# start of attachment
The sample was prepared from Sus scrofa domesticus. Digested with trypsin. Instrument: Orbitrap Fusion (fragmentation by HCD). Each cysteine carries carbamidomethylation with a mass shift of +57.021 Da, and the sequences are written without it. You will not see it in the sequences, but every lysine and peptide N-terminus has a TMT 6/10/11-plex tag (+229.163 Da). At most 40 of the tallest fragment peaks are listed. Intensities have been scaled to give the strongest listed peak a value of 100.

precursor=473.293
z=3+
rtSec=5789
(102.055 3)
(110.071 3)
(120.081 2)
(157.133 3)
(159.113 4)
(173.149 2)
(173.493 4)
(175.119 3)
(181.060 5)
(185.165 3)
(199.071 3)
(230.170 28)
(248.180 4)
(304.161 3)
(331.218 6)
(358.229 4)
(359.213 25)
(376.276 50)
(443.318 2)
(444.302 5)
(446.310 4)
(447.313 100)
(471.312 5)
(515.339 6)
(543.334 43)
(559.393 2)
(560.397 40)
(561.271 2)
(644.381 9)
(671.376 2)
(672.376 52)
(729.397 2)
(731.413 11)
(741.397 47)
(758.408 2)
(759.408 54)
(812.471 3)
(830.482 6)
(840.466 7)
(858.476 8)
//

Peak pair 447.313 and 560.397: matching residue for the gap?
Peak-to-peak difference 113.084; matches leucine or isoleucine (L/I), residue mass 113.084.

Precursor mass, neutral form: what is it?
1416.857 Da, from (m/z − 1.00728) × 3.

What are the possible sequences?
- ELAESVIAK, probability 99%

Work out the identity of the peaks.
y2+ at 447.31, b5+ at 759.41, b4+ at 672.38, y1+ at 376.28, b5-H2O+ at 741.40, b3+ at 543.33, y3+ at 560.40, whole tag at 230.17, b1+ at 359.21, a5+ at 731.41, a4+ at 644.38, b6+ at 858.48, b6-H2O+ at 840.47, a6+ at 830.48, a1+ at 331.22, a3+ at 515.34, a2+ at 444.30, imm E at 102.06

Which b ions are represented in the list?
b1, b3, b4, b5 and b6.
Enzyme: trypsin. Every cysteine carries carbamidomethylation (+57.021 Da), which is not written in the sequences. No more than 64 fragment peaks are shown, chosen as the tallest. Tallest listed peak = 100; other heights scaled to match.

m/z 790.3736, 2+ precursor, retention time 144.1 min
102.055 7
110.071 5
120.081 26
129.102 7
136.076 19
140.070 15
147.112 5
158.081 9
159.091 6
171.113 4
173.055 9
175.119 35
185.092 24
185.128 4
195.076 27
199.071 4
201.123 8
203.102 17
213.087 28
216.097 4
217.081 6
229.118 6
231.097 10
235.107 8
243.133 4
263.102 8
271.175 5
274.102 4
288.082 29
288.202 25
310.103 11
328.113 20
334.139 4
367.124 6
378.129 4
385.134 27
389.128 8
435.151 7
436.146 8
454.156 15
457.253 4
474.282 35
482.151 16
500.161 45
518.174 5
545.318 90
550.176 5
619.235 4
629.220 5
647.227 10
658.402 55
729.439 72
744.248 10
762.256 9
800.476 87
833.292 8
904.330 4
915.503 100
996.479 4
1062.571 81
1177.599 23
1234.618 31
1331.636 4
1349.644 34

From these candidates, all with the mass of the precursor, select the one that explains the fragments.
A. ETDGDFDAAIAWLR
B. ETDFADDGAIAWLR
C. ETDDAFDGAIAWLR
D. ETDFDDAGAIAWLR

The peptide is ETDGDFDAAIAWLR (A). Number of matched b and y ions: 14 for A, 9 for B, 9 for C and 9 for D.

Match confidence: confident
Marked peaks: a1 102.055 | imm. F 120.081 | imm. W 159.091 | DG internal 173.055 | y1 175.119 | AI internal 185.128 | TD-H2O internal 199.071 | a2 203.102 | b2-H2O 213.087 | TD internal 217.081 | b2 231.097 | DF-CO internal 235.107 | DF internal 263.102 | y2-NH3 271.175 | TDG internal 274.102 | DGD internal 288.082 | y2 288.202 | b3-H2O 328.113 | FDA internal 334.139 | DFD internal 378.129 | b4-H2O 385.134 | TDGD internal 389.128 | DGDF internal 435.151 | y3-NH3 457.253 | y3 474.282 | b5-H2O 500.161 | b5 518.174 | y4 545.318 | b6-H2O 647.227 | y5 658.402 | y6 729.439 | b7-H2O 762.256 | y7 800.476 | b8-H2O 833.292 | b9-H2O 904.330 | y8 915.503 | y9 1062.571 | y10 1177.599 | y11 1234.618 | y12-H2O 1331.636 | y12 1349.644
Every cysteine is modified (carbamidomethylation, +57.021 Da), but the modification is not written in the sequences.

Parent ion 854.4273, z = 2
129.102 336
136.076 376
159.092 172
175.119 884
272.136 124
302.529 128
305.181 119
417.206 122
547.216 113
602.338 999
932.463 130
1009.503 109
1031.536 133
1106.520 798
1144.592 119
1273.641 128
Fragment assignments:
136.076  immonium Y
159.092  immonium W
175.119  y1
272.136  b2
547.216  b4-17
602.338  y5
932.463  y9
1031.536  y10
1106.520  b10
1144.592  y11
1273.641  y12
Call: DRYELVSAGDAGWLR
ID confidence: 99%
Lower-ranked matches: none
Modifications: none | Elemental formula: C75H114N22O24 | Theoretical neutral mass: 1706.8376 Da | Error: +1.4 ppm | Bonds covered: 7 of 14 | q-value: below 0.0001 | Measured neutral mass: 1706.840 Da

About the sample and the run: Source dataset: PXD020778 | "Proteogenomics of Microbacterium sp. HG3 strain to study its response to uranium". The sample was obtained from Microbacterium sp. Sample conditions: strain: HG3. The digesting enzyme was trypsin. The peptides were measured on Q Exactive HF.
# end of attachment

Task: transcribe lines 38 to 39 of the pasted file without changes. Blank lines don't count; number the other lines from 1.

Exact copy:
(741.397 47)
(758.408 2)